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- LifestyleMarketWatch•8 hours ago
Most Americans are filled with regrets — financial regrets. Fully three in four, in fact, admit they harbor financial regrets, according to a survey of more than 1,000 adults by Bankrate.com. Their biggest regret: not saving for retirement early enough (nearly one in five Americans put this in the No. 1 spot). What’s more, among those 65 and up, 27% said this was the biggest regret, compared with 17% of those aged 30 to 49. Indeed, it is costly to wait. A person who starts saving $300 a month for retirement at age 25 (assuming a 5% return on investment) will have about $450,000 saved by age 65, despite only contributing $144,000 into his retirement account. Meanwhile, if that person waits until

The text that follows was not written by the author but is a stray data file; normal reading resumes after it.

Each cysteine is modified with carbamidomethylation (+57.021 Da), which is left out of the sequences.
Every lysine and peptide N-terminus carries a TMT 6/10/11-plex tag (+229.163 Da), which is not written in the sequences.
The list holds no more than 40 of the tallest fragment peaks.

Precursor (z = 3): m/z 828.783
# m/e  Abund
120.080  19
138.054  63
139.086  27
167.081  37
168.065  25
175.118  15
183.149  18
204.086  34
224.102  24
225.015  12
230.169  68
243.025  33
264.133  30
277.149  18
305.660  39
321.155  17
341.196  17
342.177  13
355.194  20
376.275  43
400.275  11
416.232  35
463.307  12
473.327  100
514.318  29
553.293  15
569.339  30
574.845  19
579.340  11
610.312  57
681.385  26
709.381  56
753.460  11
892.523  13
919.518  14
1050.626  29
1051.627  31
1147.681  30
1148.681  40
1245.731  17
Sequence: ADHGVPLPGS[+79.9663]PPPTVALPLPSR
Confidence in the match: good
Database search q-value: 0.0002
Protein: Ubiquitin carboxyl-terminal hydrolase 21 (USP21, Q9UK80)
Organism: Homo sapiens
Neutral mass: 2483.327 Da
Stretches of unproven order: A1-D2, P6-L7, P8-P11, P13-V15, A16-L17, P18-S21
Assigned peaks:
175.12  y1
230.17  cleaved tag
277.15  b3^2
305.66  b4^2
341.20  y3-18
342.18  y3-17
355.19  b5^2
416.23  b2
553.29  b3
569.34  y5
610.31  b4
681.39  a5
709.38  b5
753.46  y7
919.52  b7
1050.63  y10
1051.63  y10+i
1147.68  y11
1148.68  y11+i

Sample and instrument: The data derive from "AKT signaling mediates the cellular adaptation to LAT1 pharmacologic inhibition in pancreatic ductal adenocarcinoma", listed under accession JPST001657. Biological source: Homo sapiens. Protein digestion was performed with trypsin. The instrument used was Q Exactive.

- PoliticsCNBC•2 days ago
A Mexican official from the city that just lost out on 1,000 jobs it expected to take from an Indiana Carrier plant says that Donald Trump is "telling the truth" when he rails against U.S. job losses . Jaime Garcia Astorga, secretary of economic development of Santa Catarina in the state of Nuevo Leon, told CNBC on Friday that "nobody" believed the president-elect was serious when he "made a lot of declarations" to voters about keeping U.S. jobs in the United States. This is a learning lesson for our state," said Garcia.
That's the number of Americans now counted as not in the labor force, a historic high that has confounded economists and policymakers. The jump occurred as the U.S. economy added 178,000 jobs and the headline unemployment rate dropped sharply. Explaining the consistent increase in those leaving the labor force is complicated, with factors divided between an aging and rapidly retiring workforce, a skills gap that leaves job openings unfilled, and the nettlesome problem of too many people who find it's just easier to collect welfare and other transfer payments rather than go back to work.